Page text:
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50 Instructional Routines to Develop Content Literacy, 3/e helps adolescents read more and read better. Middle and high school teachers can immediately put to use its practical information and classroom examples from science, social studies, English, math, the visual and performing arts, and core electives to improve students' reading, writing, and oral language development. Going above and beyond basic classroom strategies, the instructional routines recommend simple changes to teachers' everyday procedures that foster student comprehension, such as thinking aloud, using question-answer relationships, and teaching with word walls.
About the Author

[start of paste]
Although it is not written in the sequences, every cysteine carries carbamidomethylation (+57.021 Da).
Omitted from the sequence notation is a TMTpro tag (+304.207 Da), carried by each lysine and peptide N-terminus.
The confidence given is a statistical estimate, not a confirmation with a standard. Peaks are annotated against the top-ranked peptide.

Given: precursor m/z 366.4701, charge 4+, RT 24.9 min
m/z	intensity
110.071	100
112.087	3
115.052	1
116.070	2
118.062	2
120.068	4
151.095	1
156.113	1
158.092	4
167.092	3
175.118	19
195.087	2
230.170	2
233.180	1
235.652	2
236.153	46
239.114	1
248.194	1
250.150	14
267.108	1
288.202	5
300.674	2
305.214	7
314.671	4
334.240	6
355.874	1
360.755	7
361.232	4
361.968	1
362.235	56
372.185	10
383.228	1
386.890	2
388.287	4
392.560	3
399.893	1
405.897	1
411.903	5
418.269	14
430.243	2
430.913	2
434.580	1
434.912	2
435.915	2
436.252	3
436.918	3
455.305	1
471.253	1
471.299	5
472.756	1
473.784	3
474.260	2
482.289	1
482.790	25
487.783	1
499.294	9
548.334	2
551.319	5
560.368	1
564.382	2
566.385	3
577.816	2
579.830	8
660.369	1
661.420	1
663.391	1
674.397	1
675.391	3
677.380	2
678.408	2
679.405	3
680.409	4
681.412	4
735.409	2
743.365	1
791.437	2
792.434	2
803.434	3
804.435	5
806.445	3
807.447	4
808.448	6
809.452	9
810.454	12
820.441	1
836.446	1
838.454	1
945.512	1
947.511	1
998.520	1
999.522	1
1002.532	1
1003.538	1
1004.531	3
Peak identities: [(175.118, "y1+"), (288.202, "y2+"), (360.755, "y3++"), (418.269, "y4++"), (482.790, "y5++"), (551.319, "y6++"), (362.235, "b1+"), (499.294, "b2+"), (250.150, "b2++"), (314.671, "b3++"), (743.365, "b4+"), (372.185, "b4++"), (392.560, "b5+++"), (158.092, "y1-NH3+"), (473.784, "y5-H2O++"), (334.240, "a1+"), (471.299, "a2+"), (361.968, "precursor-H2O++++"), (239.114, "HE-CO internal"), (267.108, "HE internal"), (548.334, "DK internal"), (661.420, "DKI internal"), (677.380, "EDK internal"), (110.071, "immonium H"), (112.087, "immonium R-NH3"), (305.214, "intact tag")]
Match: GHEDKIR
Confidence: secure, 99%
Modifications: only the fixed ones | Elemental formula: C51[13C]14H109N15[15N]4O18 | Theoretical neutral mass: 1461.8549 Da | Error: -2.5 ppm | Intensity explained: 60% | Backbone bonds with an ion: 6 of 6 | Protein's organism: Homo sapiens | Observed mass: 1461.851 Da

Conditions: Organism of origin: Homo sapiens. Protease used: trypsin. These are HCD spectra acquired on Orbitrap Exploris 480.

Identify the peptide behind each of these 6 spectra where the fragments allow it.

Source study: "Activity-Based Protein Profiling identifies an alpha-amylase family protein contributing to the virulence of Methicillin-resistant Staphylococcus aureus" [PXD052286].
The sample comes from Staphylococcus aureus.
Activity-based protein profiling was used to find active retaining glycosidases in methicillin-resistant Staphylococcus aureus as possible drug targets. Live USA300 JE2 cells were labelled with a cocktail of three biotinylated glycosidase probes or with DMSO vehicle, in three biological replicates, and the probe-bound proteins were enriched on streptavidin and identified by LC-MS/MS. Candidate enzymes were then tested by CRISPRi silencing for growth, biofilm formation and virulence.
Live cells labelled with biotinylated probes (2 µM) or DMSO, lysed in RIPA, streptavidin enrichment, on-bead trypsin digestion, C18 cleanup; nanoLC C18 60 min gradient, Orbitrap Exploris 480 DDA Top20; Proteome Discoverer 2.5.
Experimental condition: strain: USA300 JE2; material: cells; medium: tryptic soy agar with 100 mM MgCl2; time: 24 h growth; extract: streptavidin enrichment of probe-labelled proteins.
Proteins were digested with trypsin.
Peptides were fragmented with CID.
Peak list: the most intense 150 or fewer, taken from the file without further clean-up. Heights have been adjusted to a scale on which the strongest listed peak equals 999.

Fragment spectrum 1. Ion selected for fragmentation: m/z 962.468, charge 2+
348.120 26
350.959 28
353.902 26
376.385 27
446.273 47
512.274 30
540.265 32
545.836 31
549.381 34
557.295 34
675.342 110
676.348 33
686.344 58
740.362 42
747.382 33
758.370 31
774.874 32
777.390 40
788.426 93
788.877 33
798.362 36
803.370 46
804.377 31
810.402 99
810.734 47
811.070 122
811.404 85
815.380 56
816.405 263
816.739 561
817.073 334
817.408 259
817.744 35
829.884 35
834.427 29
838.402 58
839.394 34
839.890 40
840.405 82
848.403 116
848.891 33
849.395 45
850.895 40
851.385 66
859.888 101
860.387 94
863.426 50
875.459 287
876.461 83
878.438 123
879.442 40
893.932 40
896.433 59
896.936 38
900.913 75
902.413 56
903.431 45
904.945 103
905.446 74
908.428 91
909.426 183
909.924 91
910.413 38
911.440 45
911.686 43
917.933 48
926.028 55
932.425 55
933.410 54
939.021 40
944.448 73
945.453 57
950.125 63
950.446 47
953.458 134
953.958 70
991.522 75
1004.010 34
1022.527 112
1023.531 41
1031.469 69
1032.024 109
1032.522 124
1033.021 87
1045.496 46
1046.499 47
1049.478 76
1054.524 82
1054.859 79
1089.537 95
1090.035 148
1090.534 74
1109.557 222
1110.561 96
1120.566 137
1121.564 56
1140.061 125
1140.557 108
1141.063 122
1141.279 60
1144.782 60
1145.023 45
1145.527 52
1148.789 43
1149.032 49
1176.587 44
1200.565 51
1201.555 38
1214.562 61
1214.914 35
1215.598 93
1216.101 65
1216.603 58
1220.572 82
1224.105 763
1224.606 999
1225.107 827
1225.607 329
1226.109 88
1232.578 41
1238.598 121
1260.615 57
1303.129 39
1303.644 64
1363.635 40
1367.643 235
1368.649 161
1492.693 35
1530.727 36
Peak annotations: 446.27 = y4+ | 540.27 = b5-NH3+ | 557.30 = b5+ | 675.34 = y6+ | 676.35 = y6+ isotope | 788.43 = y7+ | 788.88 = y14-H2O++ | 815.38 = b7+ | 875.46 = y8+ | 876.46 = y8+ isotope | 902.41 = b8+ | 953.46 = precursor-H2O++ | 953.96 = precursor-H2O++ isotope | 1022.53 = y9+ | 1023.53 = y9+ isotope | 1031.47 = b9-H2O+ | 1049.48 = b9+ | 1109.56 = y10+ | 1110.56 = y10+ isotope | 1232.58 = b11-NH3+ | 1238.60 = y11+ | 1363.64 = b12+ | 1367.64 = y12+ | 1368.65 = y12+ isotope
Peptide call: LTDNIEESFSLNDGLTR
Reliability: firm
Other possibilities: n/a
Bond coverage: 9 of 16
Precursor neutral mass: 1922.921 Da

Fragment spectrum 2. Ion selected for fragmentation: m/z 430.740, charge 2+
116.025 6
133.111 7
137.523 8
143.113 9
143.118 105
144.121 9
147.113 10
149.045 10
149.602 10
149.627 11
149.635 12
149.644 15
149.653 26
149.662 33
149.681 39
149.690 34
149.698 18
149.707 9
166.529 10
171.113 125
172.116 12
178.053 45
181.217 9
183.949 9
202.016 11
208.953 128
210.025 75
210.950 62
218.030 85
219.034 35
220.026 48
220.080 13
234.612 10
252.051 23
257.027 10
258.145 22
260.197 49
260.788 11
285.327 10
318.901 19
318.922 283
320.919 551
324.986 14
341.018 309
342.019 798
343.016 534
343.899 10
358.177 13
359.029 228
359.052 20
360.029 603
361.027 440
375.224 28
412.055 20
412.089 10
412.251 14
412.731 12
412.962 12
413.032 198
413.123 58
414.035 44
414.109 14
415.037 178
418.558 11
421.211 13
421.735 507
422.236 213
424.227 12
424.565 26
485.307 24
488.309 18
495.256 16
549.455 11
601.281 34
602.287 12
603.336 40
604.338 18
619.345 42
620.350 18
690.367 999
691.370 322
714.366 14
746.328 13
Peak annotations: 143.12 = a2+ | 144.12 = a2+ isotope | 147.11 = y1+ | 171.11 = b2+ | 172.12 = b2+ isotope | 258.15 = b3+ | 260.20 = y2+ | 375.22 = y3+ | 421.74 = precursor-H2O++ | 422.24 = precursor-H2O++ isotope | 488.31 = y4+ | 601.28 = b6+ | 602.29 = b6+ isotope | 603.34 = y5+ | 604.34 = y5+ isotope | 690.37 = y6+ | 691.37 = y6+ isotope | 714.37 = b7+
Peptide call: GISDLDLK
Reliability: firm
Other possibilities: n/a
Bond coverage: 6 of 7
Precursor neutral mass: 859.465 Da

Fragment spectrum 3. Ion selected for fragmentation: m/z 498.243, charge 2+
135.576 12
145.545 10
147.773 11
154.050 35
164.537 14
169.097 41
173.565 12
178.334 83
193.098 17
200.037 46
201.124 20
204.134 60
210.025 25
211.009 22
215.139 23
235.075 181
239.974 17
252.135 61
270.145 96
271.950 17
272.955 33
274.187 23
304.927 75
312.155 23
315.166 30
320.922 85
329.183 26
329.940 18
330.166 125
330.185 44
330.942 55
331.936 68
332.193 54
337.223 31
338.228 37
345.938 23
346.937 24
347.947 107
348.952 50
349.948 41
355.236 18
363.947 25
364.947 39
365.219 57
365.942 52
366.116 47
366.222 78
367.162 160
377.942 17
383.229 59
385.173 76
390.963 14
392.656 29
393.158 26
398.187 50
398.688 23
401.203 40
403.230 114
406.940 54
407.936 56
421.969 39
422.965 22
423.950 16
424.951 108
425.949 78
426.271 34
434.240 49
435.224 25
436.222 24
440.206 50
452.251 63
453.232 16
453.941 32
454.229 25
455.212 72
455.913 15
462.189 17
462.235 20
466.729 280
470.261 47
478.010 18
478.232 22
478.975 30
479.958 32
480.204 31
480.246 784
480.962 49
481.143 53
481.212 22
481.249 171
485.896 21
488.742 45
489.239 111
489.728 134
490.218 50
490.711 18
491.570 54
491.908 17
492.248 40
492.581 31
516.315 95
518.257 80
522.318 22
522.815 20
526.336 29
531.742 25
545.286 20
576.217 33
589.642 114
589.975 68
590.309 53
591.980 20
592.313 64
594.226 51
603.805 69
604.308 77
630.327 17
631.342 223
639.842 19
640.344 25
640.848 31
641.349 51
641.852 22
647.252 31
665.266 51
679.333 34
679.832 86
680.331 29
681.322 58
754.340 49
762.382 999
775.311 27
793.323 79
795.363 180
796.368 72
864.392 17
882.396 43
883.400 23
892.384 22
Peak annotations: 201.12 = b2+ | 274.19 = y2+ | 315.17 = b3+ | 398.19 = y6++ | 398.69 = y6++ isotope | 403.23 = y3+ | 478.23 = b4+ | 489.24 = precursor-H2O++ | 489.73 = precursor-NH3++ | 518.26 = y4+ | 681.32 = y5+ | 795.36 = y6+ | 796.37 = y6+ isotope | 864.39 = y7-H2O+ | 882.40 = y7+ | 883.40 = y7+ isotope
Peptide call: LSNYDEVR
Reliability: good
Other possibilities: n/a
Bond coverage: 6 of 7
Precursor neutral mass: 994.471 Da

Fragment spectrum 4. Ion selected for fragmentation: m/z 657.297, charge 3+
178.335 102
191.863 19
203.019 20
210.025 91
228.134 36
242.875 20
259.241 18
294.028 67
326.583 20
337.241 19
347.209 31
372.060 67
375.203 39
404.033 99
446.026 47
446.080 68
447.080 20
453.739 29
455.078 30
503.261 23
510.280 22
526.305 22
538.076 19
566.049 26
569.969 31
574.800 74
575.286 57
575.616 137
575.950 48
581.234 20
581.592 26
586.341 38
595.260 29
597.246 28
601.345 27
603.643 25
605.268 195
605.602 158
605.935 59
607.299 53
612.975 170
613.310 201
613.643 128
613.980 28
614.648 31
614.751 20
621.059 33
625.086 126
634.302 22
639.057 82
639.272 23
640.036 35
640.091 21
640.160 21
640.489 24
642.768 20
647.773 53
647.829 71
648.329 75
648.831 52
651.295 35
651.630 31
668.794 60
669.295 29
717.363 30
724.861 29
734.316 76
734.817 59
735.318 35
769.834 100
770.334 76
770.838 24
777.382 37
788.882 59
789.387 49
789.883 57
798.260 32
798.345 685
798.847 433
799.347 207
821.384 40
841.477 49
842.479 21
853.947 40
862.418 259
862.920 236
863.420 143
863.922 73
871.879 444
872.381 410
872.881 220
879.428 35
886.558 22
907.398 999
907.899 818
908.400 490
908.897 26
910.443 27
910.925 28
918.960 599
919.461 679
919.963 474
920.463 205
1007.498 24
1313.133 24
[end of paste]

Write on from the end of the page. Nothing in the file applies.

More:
Douglas Fisher, Ph.D. is Professor of Educational Leadership at San Diego State University and a teacher leader at Health Sciences High & Middle College. He has published numerous articles on reading and literacy, differentiated instruction, and curriculum design as well as numerous books, including Good Habits, Great Readers; Improving Adolescent Literacy; Better Learning Through Structured Teaching; Common Core English Language Arts in a PLC at Work and Text Complexity: Raising Rigor in Reading. William G. Brozo, Ph.D. is a Professor of Literacy in the Graduate School of Education at George Mason University. A former high school English teacher, he is the author of numerous articles and books on literacy development for children and young adults. He is a contributing author to Pearson iLit, a digitally delivered program for struggling adolescent readers, and Pearson Literature. He regularly speaks at professional meetings around the country and consults with states and districts on ways of building capacity among teachers and enriching the literate culture of schools. Nancy Frey, Ph.D. is Professor of Educational Leadership at San Diego State University and a teacher leader at Health Sciences High & Middle College. She has published numerous articles on literacy, diverse learners, and instructional design as well as numerous books, including Good Habits, Great Readers; Improving Adolescent Literacy; Checking for Understanding; Rigorous Reading and The Path to Get There. Gay Ivey, Ph.D. is the Tashia F. Morgridge Chair in Reading at the University of Wisconsin-Madison. She earned her doctorate in Reading Education at the University of Georgia. She studies the implications and processes of classroom communities that prioritize engagement in literacy practices. Before entering the world of academia, she was a middle school reading specialist in Virginia.